1. To Iceberg Slim and his contemporaries, this was jivespeak for a Cadillac or other fine car. Every pimp needs a hog to mantain their reputation, and usually they need to get a new one every year.

2. Bikerspeak for a good motorcycle, most likely a vintage Harley Davidson.

hobbit = H = hole

hog n.,vt.

1. Favored term to describe programs or hardware that seem to eat far more than their share of a system's resources, esp. those which noticeably degrade interactive response. Not used of programs that are simply extremely large or complex or that are merely painfully slow themselves. More often than not encountered in qualified forms, e.g., `memory hog', `core hog', `hog the processor', `hog the disk'. "A controller that never gives up the I/O bus gets killed after the bus-hog timer expires." 2. Also said of people who use more than their fair share of resources (particularly disk, where it seems that 10% of the people use 90% of the disk, no matter how big the disk is or how many people use it). Of course, once disk hogs fill up one filesystem, they typically find some other new one to infect, claiming to the sysadmin that they have an important new project to complete.

--The Jargon File version 4.3.1, ed. ESR, autonoded by rescdsk.

'Hog' is a change in the shape of a wooden ship due to structural damage. After a ship has been around for a few years, things will inevitably break. A good ship's carpenter might be able to keep up minor repairs while at sea, but eventually the wood will rot, planks will come apart, deck beams will come loose, and frames will break. As the ship loses the ability to hold its shape, her bow and stern will droop, she will spread apart across the deck, and rise up slghtly amidships.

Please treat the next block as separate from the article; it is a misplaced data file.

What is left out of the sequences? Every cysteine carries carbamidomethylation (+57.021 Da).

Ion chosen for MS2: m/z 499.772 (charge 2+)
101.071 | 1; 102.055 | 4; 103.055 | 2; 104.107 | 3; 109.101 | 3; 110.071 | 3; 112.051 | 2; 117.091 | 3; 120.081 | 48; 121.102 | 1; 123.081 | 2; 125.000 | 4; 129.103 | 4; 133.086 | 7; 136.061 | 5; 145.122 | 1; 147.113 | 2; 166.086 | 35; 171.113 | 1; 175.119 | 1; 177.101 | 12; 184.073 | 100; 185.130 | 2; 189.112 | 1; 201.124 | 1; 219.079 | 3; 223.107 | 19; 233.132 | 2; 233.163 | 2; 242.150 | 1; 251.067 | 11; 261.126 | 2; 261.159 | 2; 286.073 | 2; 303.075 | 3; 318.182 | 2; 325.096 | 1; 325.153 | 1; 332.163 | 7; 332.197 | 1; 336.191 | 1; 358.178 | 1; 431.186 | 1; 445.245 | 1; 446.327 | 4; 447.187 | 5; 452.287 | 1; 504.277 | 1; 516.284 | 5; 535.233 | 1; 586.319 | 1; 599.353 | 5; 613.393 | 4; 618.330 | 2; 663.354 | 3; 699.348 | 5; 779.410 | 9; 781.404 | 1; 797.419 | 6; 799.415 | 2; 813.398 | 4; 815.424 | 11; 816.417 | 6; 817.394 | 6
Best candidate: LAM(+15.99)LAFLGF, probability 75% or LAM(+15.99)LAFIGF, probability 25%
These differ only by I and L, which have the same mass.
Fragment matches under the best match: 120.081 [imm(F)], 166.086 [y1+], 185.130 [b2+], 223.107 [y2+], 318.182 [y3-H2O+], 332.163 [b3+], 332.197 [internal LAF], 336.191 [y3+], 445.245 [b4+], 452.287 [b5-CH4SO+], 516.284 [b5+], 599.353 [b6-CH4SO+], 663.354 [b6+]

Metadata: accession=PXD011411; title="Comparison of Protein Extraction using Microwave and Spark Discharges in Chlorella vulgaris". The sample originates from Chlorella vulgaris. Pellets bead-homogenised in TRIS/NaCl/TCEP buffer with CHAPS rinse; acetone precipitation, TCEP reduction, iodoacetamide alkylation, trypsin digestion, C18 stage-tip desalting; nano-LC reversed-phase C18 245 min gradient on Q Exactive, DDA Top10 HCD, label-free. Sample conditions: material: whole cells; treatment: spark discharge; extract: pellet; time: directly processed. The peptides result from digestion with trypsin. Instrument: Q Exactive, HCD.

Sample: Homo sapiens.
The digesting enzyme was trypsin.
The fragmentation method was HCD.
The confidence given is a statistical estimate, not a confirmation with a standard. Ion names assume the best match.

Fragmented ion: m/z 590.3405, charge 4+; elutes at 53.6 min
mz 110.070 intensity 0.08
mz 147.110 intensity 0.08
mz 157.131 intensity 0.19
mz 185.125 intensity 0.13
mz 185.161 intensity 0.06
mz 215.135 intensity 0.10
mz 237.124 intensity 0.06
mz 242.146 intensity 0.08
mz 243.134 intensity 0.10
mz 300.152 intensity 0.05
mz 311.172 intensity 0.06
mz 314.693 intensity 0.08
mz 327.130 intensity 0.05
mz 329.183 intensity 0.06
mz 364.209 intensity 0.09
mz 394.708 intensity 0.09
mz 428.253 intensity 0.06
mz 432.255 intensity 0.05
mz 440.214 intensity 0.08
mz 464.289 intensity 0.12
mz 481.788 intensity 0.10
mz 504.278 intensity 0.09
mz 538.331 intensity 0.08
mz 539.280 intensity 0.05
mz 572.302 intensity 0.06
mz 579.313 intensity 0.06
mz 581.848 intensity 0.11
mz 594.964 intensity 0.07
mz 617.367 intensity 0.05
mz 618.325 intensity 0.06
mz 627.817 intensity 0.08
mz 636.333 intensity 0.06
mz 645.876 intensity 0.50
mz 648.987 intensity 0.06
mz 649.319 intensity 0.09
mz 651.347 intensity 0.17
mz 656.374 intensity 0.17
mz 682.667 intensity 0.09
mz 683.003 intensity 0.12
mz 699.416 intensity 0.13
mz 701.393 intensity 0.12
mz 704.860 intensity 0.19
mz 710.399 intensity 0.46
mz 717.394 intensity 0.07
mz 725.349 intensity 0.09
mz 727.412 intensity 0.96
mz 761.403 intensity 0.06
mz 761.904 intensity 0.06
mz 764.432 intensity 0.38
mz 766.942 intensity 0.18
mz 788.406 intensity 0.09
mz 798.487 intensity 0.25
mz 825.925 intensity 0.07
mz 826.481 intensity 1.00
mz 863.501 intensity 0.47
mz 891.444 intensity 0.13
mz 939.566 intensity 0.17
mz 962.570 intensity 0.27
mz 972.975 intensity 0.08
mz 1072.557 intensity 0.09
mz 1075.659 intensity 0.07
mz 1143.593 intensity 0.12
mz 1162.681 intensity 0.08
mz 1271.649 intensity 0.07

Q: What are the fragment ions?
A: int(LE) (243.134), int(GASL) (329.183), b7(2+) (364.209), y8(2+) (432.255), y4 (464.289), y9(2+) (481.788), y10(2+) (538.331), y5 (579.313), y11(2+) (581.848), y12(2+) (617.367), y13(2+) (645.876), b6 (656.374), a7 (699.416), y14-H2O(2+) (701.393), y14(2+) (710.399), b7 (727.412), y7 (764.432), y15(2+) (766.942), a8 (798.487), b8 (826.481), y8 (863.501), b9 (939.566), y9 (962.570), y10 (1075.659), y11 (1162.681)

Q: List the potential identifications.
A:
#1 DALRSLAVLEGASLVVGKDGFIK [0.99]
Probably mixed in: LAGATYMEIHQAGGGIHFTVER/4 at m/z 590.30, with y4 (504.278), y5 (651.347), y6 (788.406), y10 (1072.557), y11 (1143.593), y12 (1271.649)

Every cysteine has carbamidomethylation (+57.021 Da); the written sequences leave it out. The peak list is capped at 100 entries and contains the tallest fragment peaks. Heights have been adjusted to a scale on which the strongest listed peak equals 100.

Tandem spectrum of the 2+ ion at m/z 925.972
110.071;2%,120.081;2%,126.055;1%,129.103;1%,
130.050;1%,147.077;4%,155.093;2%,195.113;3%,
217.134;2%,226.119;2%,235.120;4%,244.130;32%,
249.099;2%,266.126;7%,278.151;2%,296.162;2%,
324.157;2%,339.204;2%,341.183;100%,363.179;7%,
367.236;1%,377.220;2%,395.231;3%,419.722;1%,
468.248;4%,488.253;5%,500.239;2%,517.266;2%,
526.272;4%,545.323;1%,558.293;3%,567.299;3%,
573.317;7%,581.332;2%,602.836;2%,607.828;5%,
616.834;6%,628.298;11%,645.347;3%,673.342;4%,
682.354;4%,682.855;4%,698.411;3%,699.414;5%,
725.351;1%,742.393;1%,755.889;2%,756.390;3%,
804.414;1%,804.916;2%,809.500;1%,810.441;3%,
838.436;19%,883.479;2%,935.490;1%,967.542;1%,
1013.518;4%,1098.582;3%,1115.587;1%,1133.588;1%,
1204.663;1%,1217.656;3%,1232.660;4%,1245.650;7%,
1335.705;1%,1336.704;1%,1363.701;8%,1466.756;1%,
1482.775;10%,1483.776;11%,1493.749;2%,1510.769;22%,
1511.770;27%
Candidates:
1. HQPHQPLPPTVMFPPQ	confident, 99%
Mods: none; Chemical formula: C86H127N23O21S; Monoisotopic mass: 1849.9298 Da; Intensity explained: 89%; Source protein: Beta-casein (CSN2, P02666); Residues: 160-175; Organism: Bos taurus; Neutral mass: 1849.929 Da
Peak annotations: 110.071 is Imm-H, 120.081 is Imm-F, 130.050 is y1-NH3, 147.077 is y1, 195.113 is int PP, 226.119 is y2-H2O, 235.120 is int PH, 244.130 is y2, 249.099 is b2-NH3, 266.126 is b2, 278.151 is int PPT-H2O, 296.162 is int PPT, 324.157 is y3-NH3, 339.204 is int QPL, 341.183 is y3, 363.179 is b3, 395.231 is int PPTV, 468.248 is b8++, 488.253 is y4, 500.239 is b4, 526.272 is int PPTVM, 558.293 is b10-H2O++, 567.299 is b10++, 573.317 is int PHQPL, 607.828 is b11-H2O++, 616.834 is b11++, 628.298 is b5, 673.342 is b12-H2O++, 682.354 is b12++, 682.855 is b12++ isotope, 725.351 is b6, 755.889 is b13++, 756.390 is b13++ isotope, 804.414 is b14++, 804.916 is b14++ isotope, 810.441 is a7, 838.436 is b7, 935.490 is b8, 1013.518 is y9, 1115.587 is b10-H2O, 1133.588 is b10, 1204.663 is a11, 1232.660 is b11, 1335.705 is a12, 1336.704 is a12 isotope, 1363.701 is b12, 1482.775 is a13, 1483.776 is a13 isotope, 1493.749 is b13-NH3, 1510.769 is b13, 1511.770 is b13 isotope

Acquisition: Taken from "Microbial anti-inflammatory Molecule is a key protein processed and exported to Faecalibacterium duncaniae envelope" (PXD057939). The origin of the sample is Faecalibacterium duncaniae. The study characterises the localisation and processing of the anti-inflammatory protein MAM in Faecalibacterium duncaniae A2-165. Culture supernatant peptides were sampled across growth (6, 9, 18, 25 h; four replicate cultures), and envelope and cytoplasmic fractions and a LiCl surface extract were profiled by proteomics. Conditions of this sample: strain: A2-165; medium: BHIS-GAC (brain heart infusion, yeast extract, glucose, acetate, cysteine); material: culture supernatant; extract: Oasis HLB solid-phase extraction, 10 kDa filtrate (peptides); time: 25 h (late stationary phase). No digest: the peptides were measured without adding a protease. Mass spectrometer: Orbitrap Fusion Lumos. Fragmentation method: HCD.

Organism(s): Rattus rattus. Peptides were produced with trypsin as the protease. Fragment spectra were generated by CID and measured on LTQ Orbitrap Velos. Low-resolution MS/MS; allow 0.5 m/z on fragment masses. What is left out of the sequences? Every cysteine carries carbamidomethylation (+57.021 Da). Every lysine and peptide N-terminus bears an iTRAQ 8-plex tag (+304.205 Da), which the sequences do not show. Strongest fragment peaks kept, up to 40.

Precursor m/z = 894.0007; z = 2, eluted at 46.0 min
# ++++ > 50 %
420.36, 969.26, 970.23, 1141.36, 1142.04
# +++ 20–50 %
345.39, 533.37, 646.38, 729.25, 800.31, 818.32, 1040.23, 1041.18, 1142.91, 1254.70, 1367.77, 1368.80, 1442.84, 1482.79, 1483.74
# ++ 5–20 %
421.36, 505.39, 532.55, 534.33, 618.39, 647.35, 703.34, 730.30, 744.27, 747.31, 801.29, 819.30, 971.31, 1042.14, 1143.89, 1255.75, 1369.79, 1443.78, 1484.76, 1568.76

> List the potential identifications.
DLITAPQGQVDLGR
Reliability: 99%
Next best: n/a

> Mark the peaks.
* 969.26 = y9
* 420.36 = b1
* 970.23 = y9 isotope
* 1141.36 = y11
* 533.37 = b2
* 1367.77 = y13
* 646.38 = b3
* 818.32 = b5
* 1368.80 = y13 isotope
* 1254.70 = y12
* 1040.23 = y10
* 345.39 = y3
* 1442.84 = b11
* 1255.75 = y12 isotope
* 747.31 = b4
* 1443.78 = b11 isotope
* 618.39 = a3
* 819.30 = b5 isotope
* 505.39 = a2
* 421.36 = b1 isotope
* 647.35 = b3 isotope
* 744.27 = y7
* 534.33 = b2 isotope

A hogged ship will not move through the water as quickly as a sounder ship, and will leak more. More to the point, the ship will have lost her graceful girlish figure. She will look, well, tired. Not shipshape.

Sound ship:

                   ||             || \           |o--._          \
                   |o             ||  \          ||\   `-._       \
                   ||\            ||  |          || )      `-._    \
                   || )           || /           ||/           `-._ \
                   ||/            ||/            |o                `.\
    _______        |o             |o             ||        ______.-======
   /       |_______||_____________||____________.''-------'       /
  (                                                             /
   \O  O    O    O    O    O    O    O    O    O    O    O     /
    \                                                         /
     \                                                       /

Hogged ship:

                   ||             || \           |o--._          \
                   |o             ||  \          ||\   `-._       \
                   ||\            ||  |          || )      `-._    \
                   || )           || /           ||/           `-._ \
                   ||/            ||/            |o                `.\
                   |o             |o             ||           ____---__